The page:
Tuition will be paid for by JBS USA and one of their many brands, Pilgrim’s Chicken. Students can expect to pay no more than $500 per year for general fees and/or books. The Better Futures program is tax-free for employees, but may not be tax-free for dependent children.


So far, two employees and two child dependents in Lenoir have taken advantage of the company’s Better Futures program for tuition-free community college.


North Carolina Hometown Strong projects invest in the educational, recreational, and social service infrastructures that a community needs.


For example, in 2020, JBS donated more than 1.9 million (4 oz.) servings of food across the state.


JBS also provides assistance to Caldwell County Schools. JBS investment provided 300 hotspots to families in need, which has had a tremendous impact on children in Caldwell County, especially during the pandemic and in the event of inclement weather. Government agencies were also able to assist in providing free internet service that is still being used today.


With the Helping Hands Clinic project, JBS invested $50,000 to help clinics overcome COVID-19 budgetary burdens by providing primary care services, chronic disease management, and education to uninsured patients.


Gibbons’s wife, Becky Gibbons, serves on the Helping Hands board.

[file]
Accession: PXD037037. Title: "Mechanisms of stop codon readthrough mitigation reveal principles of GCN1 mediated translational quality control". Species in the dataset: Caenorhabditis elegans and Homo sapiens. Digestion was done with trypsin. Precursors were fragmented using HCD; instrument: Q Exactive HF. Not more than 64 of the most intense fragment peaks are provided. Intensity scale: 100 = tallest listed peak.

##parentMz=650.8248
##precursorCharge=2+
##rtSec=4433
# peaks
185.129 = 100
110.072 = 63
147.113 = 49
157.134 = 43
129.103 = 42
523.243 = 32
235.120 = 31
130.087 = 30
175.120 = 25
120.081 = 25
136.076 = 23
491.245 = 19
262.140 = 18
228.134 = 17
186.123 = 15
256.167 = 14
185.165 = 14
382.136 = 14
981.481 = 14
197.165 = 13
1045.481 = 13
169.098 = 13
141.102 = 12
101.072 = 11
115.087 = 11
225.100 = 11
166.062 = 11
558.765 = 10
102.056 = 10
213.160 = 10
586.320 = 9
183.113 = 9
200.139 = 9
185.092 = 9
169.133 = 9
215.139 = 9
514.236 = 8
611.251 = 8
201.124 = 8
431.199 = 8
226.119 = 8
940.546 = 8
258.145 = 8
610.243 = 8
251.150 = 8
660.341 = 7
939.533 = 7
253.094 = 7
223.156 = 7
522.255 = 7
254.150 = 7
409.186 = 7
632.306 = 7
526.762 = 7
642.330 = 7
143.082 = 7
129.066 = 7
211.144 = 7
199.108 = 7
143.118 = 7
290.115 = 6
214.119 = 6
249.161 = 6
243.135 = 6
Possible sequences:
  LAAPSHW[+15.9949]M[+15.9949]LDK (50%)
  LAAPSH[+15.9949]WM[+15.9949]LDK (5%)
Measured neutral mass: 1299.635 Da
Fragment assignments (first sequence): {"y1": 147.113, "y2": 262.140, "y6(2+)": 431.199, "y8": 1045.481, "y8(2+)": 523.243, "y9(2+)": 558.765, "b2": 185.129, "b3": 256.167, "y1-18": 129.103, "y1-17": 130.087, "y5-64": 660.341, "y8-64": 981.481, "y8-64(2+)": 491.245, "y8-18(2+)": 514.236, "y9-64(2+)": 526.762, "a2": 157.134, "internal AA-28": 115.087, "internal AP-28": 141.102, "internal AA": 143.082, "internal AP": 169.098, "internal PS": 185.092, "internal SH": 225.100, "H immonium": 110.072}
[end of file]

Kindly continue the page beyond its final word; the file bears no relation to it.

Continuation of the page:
“We certainly appreciate [JBS’s support] very much,” the mayor said.


The Helping Hands Clinic has partnered with Caldwell UNC Health, Caldwell Health Department, West Caldwell Health Council, and the NC Association of Free and Charitable Clinics to administer this program.


Moreover, JBS supports several local nonprofit organizations in Caldwell County, such as Yokefellow, as well as other food pantries, shelters, churches, and more.


To learn more, visit


Despite the company’s contributions to the local community, JBS has been the target of poor publicity on both a national and global scale.


In recent days President Joe Biden has been critical of the country’s largest meat producers: JBS, Cargill, Tyson Foods and National Beef Packing. The president accused the four companies of scoring record profits during the pandemic while also contributing to the inflation by raising prices on consumers.